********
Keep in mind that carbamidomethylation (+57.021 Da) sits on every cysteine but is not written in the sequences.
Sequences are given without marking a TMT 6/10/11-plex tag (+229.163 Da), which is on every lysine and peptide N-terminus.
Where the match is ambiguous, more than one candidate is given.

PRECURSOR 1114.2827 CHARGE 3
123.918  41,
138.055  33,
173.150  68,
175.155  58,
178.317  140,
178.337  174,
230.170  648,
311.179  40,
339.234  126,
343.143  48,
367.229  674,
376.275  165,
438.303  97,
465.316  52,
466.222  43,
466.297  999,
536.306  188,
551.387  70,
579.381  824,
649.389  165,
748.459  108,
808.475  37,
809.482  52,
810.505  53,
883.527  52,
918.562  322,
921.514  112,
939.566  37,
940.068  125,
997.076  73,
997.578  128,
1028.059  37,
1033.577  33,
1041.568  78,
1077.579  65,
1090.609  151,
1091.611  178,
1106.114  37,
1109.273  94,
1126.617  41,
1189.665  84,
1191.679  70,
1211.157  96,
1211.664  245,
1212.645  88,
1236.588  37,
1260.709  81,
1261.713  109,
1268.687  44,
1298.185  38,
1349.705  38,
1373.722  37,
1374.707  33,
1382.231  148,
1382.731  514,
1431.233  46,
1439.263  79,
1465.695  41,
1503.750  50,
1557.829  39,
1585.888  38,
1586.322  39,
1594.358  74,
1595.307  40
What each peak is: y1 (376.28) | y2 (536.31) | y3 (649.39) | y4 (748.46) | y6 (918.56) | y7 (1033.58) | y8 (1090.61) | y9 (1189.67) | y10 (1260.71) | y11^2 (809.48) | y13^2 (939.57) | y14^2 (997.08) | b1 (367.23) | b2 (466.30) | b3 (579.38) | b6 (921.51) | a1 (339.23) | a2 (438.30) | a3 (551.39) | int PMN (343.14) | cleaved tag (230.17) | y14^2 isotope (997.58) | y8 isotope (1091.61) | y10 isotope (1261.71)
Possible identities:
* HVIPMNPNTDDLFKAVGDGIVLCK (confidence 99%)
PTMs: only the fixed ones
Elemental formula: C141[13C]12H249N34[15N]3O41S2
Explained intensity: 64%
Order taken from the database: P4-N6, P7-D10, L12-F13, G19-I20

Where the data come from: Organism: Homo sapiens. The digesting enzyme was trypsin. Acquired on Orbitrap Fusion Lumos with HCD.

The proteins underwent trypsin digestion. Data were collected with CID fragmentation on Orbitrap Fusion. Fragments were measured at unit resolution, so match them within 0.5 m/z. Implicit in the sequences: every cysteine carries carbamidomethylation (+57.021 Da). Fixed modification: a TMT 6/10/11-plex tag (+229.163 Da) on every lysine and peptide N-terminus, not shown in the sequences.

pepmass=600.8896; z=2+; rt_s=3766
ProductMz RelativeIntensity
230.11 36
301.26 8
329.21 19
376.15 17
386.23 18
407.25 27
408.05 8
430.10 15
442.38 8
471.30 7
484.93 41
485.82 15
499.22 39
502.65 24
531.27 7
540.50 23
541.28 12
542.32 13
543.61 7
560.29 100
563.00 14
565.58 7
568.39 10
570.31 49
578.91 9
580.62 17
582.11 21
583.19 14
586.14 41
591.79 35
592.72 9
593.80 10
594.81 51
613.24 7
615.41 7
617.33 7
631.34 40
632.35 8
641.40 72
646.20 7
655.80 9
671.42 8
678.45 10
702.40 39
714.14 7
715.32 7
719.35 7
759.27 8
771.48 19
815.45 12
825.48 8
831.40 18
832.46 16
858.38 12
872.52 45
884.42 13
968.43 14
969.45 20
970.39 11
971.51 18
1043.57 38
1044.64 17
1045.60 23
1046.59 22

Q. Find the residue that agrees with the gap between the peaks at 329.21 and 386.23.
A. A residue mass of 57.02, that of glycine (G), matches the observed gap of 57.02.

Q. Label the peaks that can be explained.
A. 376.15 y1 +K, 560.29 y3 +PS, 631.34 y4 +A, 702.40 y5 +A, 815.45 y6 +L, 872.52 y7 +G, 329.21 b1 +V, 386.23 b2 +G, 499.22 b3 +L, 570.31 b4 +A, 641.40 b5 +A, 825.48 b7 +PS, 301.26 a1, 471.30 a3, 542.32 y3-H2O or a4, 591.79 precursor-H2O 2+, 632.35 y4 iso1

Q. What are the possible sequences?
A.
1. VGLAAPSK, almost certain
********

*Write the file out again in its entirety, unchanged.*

Keep in mind that carbamidomethylation (+57.021 Da) sits on every cysteine but is not written in the sequences.
Sequences are given without marking a TMT 6/10/11-plex tag (+229.163 Da), which is on every lysine and peptide N-terminus.
Where the match is ambiguous, more than one candidate is given.

PRECURSOR 1114.2827 CHARGE 3
123.918  41,
138.055  33,
173.150  68,
175.155  58,
178.317  140,
178.337  174,
230.170  648,
311.179  40,
339.234  126,
343.143  48,
367.229  674,
376.275  165,
438.303  97,
465.316  52,
466.222  43,
466.297  999,
536.306  188,
551.387  70,
579.381  824,
649.389  165,
748.459  108,
808.475  37,
809.482  52,
810.505  53,
883.527  52,
918.562  322,
921.514  112,
939.566  37,
940.068  125,
997.076  73,
997.578  128,
1028.059  37,
1033.577  33,
1041.568  78,
1077.579  65,
1090.609  151,
1091.611  178,
1106.114  37,
1109.273  94,
1126.617  41,
1189.665  84,
1191.679  70,
1211.157  96,
1211.664  245,
1212.645  88,
1236.588  37,
1260.709  81,
1261.713  109,
1268.687  44,
1298.185  38,
1349.705  38,
1373.722  37,
1374.707  33,
1382.231  148,
1382.731  514,
1431.233  46,
1439.263  79,
1465.695  41,
1503.750  50,
1557.829  39,
1585.888  38,
1586.322  39,
1594.358  74,
1595.307  40
What each peak is: y1 (376.28) | y2 (536.31) | y3 (649.39) | y4 (748.46) | y6 (918.56) | y7 (1033.58) | y8 (1090.61) | y9 (1189.67) | y10 (1260.71) | y11^2 (809.48) | y13^2 (939.57) | y14^2 (997.08) | b1 (367.23) | b2 (466.30) | b3 (579.38) | b6 (921.51) | a1 (339.23) | a2 (438.30) | a3 (551.39) | int PMN (343.14) | cleaved tag (230.17) | y14^2 isotope (997.58) | y8 isotope (1091.61) | y10 isotope (1261.71)
Possible identities:
* HVIPMNPNTDDLFKAVGDGIVLCK (confidence 99%)
PTMs: only the fixed ones
Elemental formula: C141[13C]12H249N34[15N]3O41S2
Explained intensity: 64%
Order taken from the database: P4-N6, P7-D10, L12-F13, G19-I20

Where the data come from: Organism: Homo sapiens. The digesting enzyme was trypsin. Acquired on Orbitrap Fusion Lumos with HCD.

The proteins underwent trypsin digestion. Data were collected with CID fragmentation on Orbitrap Fusion. Fragments were measured at unit resolution, so match them within 0.5 m/z. Implicit in the sequences: every cysteine carries carbamidomethylation (+57.021 Da). Fixed modification: a TMT 6/10/11-plex tag (+229.163 Da) on every lysine and peptide N-terminus, not shown in the sequences.

pepmass=600.8896; z=2+; rt_s=3766
ProductMz RelativeIntensity
230.11 36
301.26 8
329.21 19
376.15 17
386.23 18
407.25 27
408.05 8
430.10 15
442.38 8
471.30 7
484.93 41
485.82 15
499.22 39
502.65 24
531.27 7
540.50 23
541.28 12
542.32 13
543.61 7
560.29 100
563.00 14
565.58 7
568.39 10
570.31 49
578.91 9
580.62 17
582.11 21
583.19 14
586.14 41
591.79 35
592.72 9
593.80 10
594.81 51
613.24 7
615.41 7
617.33 7
631.34 40
632.35 8
641.40 72
646.20 7
655.80 9
671.42 8
678.45 10
702.40 39
714.14 7
715.32 7
719.35 7
759.27 8
771.48 19
815.45 12
825.48 8
831.40 18
832.46 16
858.38 12
872.52 45
884.42 13
968.43 14
969.45 20
970.39 11
971.51 18
1043.57 38
1044.64 17
1045.60 23
1046.59 22

Q. Find the residue that agrees with the gap between the peaks at 329.21 and 386.23.
A. A residue mass of 57.02, that of glycine (G), matches the observed gap of 57.02.

Q. Label the peaks that can be explained.
A. 376.15 y1 +K, 560.29 y3 +PS, 631.34 y4 +A, 702.40 y5 +A, 815.45 y6 +L, 872.52 y7 +G, 329.21 b1 +V, 386.23 b2 +G, 499.22 b3 +L, 570.31 b4 +A, 641.40 b5 +A, 825.48 b7 +PS, 301.26 a1, 471.30 a3, 542.32 y3-H2O or a4, 591.79 precursor-H2O 2+, 632.35 y4 iso1

Q. What are the possible sequences?
A.
1. VGLAAPSK, almost certain